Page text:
The CVF project is, in fact, already more of a transatlantic one than a pan-European one. BAE Systems, for instance, is involving such U.S. companies as Lockheed Martin and Northrop Grumman. Since the ships will be all electric powered, rather than steam-generated or nuclear, the latest electric propulsion systems devised by Rolls Royce and America's Westinghouse are involved. And with 70 per cent of the value of the carriers in electronic systems, enter again both continents with computer and electronic firms.
Key to the design, however, is what aircraft the carriers will fly, and that is far from clear. Although the choice of Joint Strike Fighter -- Short Take Off and Landing or conventional carrier (STOVL or CV for short) -- is due to be decided early this autumn, initial conclusions they would definitely be STOVL carriers appear to be premature.
Britain got onto the ground floor in development of the JSF with its historic expertise in STOVL -- it designed the Harrier jump jet -- and sweetened it with 2 billion pounds' worth from the British government. Britain's initial requirement was for about 150 JSFs, half for the navy and half for the Royal Air Force, and the two gave solid support for the U.S. Marine Corps demands to prioritize a STOVL plane for it too.
But in spite of design improvements that reportedly enable the STOVL version to carry an equal payload to the CV version the U.S. Navy wants, the British navy increasingly sees that the CV version is cheaper, flies further and carries more.
Thus both BAE Systems and Thales are now designing carriers that are 10,000 tons heavier than previously thought, may have angled flight decks to allow arrester wire landings, and flexible room to add a catapult take-off -- either steam powered or electromagnetic rail gun -- at a later time.
"The requirement is value for money," said Commander Ron Finlayson, in charge of the Royal Navy's surface ship capabilities. "We plan to run these ships for 50 years and in cooperation with other navies. We wouldn't expect to regularly run U.S. Navy F/A-18s or French Rafales off them, but do we want to be locked into a configuration that only STOVL aircraft can use?"
Still to be decided is the maritime patrol or early warning aircraft the carriers will fly. The easy choice with catapult take-offs is U.S.-made E2C Hawkeyes, but Finlayson said a decision on that need not be made until 2008, by which time unmanned drones or vertical lift Osprey aircraft may be options.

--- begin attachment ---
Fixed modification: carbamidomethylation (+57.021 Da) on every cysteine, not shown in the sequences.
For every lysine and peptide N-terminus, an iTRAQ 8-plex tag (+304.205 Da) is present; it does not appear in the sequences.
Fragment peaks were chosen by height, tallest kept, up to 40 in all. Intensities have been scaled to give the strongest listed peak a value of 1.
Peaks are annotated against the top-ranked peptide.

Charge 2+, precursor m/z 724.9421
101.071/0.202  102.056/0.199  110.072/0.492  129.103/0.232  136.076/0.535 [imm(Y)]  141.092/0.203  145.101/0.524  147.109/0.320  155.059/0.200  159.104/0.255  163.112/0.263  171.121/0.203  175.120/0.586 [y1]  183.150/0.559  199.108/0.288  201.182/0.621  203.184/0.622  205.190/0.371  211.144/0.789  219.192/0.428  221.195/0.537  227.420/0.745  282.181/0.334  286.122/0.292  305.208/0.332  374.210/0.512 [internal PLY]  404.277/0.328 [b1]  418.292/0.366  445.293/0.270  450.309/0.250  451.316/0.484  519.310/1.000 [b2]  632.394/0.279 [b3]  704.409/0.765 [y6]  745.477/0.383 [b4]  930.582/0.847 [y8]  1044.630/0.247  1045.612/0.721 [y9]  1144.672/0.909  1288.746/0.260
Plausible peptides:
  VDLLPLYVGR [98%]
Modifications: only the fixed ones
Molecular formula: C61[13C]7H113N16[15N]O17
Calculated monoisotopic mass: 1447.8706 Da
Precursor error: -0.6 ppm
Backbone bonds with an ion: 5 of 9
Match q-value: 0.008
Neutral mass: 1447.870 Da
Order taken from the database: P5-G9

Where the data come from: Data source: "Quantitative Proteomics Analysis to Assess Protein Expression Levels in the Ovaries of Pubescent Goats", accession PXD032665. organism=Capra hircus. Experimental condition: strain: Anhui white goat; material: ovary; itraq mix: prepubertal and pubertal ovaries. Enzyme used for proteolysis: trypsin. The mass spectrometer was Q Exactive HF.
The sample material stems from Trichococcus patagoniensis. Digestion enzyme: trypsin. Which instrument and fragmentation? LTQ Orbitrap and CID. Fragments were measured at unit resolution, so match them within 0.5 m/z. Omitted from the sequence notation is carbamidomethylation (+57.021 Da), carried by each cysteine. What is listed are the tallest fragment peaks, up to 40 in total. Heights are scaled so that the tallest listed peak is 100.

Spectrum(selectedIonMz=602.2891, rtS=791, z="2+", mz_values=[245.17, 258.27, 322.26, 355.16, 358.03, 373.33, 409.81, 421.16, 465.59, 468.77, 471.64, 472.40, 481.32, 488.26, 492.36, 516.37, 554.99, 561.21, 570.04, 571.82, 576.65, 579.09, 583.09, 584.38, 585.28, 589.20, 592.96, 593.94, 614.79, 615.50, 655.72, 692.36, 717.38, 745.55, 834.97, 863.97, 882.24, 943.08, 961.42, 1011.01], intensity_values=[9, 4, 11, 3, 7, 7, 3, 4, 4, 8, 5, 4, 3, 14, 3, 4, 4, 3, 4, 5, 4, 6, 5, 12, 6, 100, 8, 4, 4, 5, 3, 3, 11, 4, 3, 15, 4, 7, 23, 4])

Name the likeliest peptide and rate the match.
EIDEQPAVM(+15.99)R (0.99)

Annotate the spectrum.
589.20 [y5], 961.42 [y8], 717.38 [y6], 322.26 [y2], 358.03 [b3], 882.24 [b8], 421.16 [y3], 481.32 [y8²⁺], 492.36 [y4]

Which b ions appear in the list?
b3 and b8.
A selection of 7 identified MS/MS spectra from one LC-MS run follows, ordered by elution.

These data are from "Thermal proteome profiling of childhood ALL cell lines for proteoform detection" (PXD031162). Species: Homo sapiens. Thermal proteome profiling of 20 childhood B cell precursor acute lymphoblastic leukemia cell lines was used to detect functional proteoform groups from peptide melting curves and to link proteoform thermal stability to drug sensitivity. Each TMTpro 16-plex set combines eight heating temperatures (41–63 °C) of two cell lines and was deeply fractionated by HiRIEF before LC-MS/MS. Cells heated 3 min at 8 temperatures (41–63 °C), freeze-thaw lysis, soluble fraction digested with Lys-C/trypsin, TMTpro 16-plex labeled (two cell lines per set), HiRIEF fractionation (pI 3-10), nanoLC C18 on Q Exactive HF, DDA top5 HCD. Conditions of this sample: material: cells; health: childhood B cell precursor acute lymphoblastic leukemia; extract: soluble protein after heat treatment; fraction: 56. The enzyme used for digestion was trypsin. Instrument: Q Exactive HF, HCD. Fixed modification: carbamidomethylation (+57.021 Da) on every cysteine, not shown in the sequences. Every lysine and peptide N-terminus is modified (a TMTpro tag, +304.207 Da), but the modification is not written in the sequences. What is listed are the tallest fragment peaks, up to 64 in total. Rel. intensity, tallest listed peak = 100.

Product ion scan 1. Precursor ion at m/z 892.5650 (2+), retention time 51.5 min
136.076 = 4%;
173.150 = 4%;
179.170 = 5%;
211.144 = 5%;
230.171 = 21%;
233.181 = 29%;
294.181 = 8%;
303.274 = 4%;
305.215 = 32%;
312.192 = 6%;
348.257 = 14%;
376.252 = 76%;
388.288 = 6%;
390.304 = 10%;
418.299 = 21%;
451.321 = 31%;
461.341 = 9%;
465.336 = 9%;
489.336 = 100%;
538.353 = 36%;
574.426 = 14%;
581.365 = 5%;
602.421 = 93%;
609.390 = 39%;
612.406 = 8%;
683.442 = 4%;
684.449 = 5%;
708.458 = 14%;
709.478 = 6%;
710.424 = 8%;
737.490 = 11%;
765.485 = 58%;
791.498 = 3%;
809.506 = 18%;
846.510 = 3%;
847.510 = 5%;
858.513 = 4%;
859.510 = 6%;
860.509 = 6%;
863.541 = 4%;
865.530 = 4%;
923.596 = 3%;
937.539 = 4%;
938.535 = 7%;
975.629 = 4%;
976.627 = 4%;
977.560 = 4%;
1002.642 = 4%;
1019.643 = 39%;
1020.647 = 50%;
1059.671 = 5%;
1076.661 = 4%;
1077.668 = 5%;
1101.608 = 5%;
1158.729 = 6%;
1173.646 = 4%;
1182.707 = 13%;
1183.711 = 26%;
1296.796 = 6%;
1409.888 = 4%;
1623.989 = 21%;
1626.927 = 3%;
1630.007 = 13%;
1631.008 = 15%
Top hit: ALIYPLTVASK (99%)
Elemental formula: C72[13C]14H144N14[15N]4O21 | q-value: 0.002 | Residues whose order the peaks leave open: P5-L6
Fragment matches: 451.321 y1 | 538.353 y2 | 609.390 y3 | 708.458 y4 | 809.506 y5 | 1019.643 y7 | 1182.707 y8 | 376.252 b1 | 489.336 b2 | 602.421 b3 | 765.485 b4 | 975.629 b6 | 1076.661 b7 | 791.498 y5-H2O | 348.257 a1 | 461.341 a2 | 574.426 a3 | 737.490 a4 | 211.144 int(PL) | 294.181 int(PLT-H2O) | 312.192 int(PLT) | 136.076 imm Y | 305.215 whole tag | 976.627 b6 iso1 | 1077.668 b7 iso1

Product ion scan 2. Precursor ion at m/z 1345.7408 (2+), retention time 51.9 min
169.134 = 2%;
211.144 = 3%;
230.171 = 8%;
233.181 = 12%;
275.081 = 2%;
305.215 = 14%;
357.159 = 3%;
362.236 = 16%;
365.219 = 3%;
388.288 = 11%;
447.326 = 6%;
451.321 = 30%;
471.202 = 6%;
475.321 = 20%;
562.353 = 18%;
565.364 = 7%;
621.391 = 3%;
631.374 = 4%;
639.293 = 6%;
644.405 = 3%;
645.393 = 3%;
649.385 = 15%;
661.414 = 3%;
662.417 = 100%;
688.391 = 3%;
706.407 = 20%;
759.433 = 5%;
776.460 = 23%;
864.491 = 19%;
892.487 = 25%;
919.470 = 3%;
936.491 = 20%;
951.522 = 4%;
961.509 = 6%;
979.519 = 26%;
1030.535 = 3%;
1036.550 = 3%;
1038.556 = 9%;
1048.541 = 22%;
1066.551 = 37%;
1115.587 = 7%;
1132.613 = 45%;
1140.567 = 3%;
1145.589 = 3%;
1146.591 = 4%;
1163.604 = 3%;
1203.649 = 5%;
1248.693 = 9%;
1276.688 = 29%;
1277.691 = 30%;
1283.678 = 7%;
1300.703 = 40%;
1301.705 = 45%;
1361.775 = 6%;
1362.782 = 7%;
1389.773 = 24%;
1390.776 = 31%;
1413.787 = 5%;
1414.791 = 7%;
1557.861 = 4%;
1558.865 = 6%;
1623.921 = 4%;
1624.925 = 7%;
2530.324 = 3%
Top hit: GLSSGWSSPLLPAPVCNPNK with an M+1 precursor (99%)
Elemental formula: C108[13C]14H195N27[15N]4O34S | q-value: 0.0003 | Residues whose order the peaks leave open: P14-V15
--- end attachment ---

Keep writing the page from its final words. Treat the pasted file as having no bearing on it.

The fundamental question remains, however, whether the CVF project will really be money well spent. The Navy is adamant that in this uncertain world where threats are focused far from home waters, carriers are vital floating airfields that not only serve to be present military strike options but help in civilian crises too. Without the carriers Britain -- and by implication Europe -- will be ever more dependent on the United States for their security.
There are slow-growing fears in some quarters, however, of a rising spread of long range sea-skimming cruise missiles that could sink a carrier, or a terrorist launch packed with explosives that could badly damage it. Why, therefore, put so many eggs into one basket, especially for a country that only plans to have two carriers?
While such fears have so far not been publicly expressed in Britain, a potential new challenge is emerging from the RAF, which sees a possible new rapid-reaction long-range strike role for its new Nimrod MR4 maritime patrol aircraft. The plane, with a 4,500-mile range, is being considered to carry three or four 400-mile-range Storm Shadow precision-guided missiles, plus additional weapons in its depth-charge bomb bay.
Some RAF officials have observed their American counterparts' B-2, B-1 and B-52 long-range missions, and have ruefully noted that the last time the RAF did such missions was in 1982 when Vulcan bombers flew 8,000 mile missions across the South Atlantic to attack Port Stanley in the Falklands Islands. There are no plans for a new strategic bomber force, but the very fact such musings have arisen in the RAF suggests the future of Britain's long-range strike capability are not yet resolved.